Kalwaria / Calvary (2014)
GATUNEK: Dramat, Komedia / LEKTOR.PL
OPIS FILMU: Dobroduszny ksiądz musi stoczyć walkę z siłami zła, które zbliżają się do niego po tym, jak zagrożono mu podczas spowiedzi.
PLOT: In a confessional, a parishioner talks to Father James about his horrific childhood sexual abuse by a priest. He says he will kill James at the beach the next Sunday, because James is a good man and it would be worse and more disconcerting for the Catholic Church than killing a bad priest; in any case, the offender has already died.
James’ daughter Fiona comes to visit from London after a failed attempt at suicide. She’d felt abandoned by her mother and James: the mother died, then James became a priest. Fiona and James know they love each other, and try to repair their relationship.
James hears that local butcher Jack Brennan has hit his wife Veronica, who’s having an affair, and James confronts Jack. Jack denies having hit her, and blames Veronica’s Ivorianlover, Simon.
James then visits several people, including an elderly American writer, and a policeman from whom he obtains a gun. He is also visited at the church by a socially awkward young man, Milo, who is trying to decide between committing suicide or joining the army, as he feels a lot of rage and anger that he hasn’t yet had sex. Milo and James discuss whether killing, and learning to kill, are immoral, as James attempts to talk Milo out of both joining the army and committing suicide.
A lonely and unpleasant millionaire, Michael Fitzgerald, asks James to visit him in his large house outside of town. He tells James that most of his money is illegal and he wants to donate some of it to the church; however, James does not believe that Fitzgerald actually feels guilt. Before James leaves, Michael drunkenly urinates on the painting The Ambassadors, to show his contempt for his wealth, and since he made pursuit of wealth his life’s purpose, his contempt for himself.
James is then called to the hospital where he is asked to perform the last rites for a Frenchman who was critically wounded in a car accident. After performing the rites, James comforts the wife of the dead man, and the two pray together. On his way out, James is teased by the atheist doctor Frank Harte, who has an extremely blase view towards death.
James also visits a convict, Freddie Joyce, who, it is suggested, killed several women and ate them; James tries to persuade him to tell him the location of an (uneaten) body buried in the woods but Freddie cannot remember. Although he asks for forgiveness, James accuses him of not truly feeling guilt.
Later at the pub, James sees Veronica and Harte doing cocaine but doesn’t admonish them. While in the pub, the townsfolk see the local church burning down. However, when they go outside many of them do not seem especially concerned. Later, Michael donates money to assuage his conscience.
While walking with his daughter, James tells her he loves her. Later that night, James finds that his dog has had his throat cut. Crying over this loss, he buries his dog in the back garden. The next day, his daughter leaves. While walking in the countryside afterwards, James strikes up conversation with a young girl. However, when her father sees them he orders his daughter to get in the car and yells at James, believing him to be a pedophile.
At the pub, James talks to Frank Harte, the atheist doctor, who relates how a 3-year-old child was made permanently deaf, mute, paralyzed and blind after botched anesthesia; Harte seems to take pleasure in the pain of the situation. James is offended and angered by Harte’s story and almost attacks him. When Harte has left James has several more drinks. At closing time, James refuses to leave and when pressured by the barman draws a gun on him. The barman does not believe he will kill him, so James shoots several times at the bar and then, when out of ammunition, aims at the barman. In response, the barman draws out and wields a baseball bat.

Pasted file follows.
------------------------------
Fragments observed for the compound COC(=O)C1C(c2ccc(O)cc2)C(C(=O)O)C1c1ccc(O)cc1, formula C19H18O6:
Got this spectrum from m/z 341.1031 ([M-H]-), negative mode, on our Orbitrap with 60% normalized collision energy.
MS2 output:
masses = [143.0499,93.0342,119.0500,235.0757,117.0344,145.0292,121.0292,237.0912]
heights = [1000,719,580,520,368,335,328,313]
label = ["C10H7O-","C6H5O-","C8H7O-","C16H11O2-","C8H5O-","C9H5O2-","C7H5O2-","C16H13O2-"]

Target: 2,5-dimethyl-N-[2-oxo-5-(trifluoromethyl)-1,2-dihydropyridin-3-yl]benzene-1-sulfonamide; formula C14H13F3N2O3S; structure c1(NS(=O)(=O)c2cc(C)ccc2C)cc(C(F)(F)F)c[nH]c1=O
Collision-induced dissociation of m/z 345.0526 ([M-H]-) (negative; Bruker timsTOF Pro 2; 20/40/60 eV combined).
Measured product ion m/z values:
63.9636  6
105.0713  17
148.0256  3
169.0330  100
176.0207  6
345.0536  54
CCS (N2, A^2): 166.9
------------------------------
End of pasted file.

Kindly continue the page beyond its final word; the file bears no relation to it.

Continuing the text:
A battered James returns home where he shouts angrily at his fellow priest, who is so offended he decides to leave. James decides to leave as well, packs a suitcase and goes to the airport. While there he meets the Frenchwoman he comforted earlier and they talk. Seeing the dead man’s coffin by the aircraft on the tarmac convinces James to return home.
On Sunday, James heads to the beach. On the way he meets his writer friend, who has just finished his book; James tells him he is a very good writer. He then calls Fiona, telling her that people look too much at sins and not enough on virtues. He believes that the most important virtue is forgiveness. Fiona agrees and they make their peace with each other.
At the beach, James waits, and briefly talks to Michael who admits to feeling detached from life. A surprised James comforts him and promises to come and visit him later. Michael leaves and James waits on the beach. It is then revealed to the audience that the would-be killer is Jack. (James already knew this; he had recognized Jack’s voice in the confessional.)
Jack confesses to burning down the church, and to hitting Veronica; however, he denies having killed James’s dog. Jack asks if James cried for the dog, and James says he did, and Jack then asks whether James cried for the children whom priests abused. When James admits he didn’t, that he felt simply detached from the whole matter, an angry Jack shoots James in the stomach. A young boy painting the beach runs toward them; Jack points his gun at the boy, and James tells the boy to run away. James tells Jack it is not too late to stop, but Jack says it is; he shoots James in the head, and walks away.
Later, Fiona visits Jack in prison. As Fiona and Jack, separated by a glass panel, pick up their intercom phones, the movie ends.